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Hubbard, Hagiography, Hitchens and “Humprey” (Two Lessons of Scientology)

Joseph Smith was a huckster who was making a living using “seer stones” to hunt for buried treasure when he claimed that God had called him to restore the Church of Jesus Christ.  He announced that the Angel Moroni had led him to 1400-year-old golden plates, which he read using magic spectacles and translated (mostly into passages from the King James Bible and from a religious book that he had read a year or two earlier) as the “Book of Mormon.”  He then focused on bedding a string of teenaged girls, which he justified by another vision, in which God revealed to him that men should have multiple wives, and that his existing wife would be “destroyed” if she did not accept it.

Joseph Smith is now revered as a Prophet.  To this day, church members will fervently dispute that he was ever arrested for fraud, forced himself onto a string of child brides, or boasted that he had translated a set of mundane Egyptian parchments into the Book of Abraham.

Elijah Muhammad, after doing away with his predecessor Wallace Fard, grew the flock by announcing that the black race had been formed 74 trillion years ago, and even though a “big head scientist” named Mr. Yakub had created the “devil” white race 6000 years ago, their six-millenium reign over blacks would end in 1984.  He then focused on violently putting down his rivals, diverting millions of dollars intended for the needy to himself, enjoying his private jet and $150,000 jewel-studded fez, and producing at least 13 illegitimate children through at least seven mistresses, many of them young church members.

Prophet Elijah Muhammad now sits exalted at the right hand of God, according to the Nation of Islam.

Despite this well-worn story, the history of Scientology, told in the new book “Going Clear,” is fascinating, and makes me think of hagiography, of Hitchens, and of “Humprey” Bogart.

According to “Going Clear,” L. Ron Hubbard was a born huckster, who lied lavishly and compulsively about his childhood, his war record, his travels, and his accomplishments.  He falsely claimed that he grew up on the Montana ranch of his wealthy cattleman grandfather (actually it was a townhouse, and his grandfather was a working-class veterinarian); that he became a blood brother of the Blackfeet tribe at age six (nope); that he studied nuclear physics while getting his engineering degree (never studied physics, and dropped out of college as a result of poor grades); was one of the country’s most outstanding pilots (actually, he never flew an airplane and qualified only to fly gliders); was a world explorer and adventurer (nope); was a war hero who was wounded repeatedly in combat (actually, he was a substandard serviceman, never saw combat, and was hospitalized for ulcers and conjunctivitis).  And, it goes on and on, including decades of lies about the accomplishments of Scientology, the religion he founded.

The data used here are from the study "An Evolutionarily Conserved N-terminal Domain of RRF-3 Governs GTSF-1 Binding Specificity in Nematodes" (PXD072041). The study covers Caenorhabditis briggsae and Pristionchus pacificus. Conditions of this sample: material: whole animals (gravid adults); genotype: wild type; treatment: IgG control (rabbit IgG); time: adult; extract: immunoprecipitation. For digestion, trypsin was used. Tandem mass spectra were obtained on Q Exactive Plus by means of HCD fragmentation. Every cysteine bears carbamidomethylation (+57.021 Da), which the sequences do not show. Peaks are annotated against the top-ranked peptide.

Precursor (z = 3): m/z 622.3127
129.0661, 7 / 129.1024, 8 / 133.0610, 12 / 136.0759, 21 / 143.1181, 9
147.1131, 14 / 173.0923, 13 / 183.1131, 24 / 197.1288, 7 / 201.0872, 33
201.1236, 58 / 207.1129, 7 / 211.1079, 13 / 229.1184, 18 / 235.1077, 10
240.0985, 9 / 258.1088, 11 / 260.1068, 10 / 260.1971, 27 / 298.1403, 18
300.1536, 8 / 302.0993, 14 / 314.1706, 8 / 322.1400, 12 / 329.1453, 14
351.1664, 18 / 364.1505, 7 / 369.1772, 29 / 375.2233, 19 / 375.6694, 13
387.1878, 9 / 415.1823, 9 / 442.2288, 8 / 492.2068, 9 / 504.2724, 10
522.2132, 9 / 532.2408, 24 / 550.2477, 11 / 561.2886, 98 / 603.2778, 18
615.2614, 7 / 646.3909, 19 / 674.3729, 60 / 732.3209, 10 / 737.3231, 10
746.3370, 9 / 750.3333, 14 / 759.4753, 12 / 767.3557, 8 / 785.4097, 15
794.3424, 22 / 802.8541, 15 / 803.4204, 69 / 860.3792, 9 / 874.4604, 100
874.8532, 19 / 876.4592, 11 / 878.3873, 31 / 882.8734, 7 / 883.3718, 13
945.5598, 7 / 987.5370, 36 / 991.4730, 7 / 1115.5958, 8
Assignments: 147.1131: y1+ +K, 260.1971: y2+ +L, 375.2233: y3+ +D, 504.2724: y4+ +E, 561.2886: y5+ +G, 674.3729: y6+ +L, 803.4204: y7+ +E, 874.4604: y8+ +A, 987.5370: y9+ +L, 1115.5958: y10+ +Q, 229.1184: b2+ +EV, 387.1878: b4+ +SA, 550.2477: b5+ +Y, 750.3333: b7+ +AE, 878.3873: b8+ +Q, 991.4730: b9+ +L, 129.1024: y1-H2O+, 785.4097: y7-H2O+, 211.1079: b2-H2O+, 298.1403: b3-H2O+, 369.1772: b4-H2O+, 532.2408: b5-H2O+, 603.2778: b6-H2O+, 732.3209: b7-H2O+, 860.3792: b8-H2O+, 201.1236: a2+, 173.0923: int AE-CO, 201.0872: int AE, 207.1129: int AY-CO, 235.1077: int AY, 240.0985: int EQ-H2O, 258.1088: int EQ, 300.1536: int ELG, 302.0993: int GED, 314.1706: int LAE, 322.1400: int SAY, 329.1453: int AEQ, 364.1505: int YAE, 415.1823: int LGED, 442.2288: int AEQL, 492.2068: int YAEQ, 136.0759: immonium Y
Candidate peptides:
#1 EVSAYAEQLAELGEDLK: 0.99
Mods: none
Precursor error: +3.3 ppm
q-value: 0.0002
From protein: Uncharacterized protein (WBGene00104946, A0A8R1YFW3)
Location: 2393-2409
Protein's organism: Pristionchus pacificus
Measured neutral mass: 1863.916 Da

Hubbard announced that he had discovered that all humans are inhabited by “thetans,” disembodied spirits that were released 75 million years ago when billions of people were brought to Earth and then blown up with hydrogen bombs by Xenu, the tyrant ruler of the Galactic Confederacy.  Hubbard sold a method to remove these thetans through the use of a sort of self-psychotherapy aided by galvanic skin response machines, which developed into the religion of Scientology.  Ron did not claim to be divine, but he did claim enlightenment and a host of supernatural powers, none of which seemed to have saved him from constant ill health, paranoia, petty vindictiveness, or enormous greed.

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And yet, to this day Scientologists will forge documents, cultivate false witnesses, and persecute anyone who disputes the exalted version of Hubbard’s life story.  To the Church, Hubbard was a child prodigy, a world explorer, pilot, horseman, and adventurer, and a war hero.

Which makes me wonder, is hagiography itself a bad thing?

This is where Humprey comes in.  Prominently on the desk of my former boss is a framed picture of Humphrey Bogart.  He bought it for $1 at a garage sale, believing he’d found gold because the photograph was hand-signed by the star.  It was only later that he noticed that the photo was signed “Humprey” Bogart.  Yet, he loves that little forgery, and I love that he loves it.  I love that he has made the choice to treasure this flawed object, not only despite its flaws, but because of them.